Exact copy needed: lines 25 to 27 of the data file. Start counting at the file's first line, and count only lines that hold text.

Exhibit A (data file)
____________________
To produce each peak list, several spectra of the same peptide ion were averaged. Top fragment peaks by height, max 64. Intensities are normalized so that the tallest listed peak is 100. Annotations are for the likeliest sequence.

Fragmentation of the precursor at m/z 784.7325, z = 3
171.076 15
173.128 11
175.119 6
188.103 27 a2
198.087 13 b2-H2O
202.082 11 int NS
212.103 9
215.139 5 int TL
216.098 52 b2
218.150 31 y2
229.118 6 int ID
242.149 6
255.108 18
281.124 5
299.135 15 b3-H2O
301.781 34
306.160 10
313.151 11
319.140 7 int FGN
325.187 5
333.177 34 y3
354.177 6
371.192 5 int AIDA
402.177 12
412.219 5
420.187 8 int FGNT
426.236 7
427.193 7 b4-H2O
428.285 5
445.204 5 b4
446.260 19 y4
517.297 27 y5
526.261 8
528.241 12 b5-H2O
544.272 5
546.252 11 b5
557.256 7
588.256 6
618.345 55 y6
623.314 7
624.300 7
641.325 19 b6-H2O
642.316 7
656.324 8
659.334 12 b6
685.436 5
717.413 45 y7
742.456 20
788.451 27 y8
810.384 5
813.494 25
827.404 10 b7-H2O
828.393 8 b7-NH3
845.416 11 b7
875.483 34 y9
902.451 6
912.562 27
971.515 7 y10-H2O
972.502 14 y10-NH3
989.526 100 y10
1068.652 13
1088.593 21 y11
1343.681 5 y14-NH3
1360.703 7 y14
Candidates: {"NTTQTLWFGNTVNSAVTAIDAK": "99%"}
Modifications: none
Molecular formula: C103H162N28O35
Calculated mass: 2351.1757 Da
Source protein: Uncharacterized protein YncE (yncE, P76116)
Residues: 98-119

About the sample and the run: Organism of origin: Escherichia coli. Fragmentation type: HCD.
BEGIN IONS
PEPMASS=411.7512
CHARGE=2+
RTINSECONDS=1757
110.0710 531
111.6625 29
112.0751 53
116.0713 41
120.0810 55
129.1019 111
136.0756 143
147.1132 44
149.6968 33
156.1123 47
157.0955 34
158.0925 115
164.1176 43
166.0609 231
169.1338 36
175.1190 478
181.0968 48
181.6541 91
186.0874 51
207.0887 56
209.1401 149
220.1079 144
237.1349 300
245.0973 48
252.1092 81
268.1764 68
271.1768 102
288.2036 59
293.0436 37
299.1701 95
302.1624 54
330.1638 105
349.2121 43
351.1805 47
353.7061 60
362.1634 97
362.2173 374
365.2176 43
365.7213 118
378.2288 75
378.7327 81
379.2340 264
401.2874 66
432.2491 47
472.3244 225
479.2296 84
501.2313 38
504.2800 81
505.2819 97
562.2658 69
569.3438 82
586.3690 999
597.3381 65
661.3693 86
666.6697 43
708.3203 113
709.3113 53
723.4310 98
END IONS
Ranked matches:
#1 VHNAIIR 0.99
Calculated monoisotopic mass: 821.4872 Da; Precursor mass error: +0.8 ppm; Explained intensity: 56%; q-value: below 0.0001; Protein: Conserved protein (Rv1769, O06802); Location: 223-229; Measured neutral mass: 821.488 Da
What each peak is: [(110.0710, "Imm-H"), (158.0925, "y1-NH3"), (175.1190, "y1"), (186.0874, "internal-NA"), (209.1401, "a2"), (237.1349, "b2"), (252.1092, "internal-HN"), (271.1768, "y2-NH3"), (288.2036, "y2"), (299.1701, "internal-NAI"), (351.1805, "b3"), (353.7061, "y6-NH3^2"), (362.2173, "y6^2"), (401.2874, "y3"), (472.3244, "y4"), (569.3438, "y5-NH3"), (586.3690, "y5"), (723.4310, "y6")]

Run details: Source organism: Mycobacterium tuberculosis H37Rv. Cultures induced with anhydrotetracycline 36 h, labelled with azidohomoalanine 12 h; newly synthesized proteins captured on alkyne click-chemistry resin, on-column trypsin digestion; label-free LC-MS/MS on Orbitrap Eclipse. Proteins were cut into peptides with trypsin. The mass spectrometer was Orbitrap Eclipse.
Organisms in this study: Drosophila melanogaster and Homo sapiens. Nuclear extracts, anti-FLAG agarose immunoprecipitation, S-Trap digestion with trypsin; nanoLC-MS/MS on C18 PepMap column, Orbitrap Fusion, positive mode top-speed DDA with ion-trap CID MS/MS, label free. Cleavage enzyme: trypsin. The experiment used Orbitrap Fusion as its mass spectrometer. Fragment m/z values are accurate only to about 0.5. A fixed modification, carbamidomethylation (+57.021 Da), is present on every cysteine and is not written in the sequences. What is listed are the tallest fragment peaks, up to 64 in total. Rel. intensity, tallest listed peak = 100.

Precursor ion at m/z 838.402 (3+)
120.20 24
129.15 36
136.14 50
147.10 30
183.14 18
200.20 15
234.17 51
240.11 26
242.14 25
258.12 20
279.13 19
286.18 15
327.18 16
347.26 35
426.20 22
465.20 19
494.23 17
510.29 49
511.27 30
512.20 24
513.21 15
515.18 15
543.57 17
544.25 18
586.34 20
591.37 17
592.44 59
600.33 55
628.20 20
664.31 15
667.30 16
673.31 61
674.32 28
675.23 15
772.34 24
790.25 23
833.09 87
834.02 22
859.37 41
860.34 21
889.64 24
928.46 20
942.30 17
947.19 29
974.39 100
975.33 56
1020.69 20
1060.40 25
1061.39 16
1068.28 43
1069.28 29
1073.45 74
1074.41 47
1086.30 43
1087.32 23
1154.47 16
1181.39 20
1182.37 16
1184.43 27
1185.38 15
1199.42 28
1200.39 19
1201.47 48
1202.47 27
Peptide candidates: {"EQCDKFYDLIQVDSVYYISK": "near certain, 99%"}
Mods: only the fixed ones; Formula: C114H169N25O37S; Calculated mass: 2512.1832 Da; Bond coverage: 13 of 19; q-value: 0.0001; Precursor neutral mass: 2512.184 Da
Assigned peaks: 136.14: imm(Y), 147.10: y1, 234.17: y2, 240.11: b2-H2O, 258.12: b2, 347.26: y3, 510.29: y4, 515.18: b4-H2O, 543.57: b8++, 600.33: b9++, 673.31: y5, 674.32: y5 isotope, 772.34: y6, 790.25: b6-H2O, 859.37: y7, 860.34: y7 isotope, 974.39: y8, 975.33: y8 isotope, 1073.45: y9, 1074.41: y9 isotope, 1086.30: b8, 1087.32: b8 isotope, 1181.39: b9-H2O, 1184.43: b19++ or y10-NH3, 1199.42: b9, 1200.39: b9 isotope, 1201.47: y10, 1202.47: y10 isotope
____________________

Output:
371.192 5 int AIDA
402.177 12
412.219 5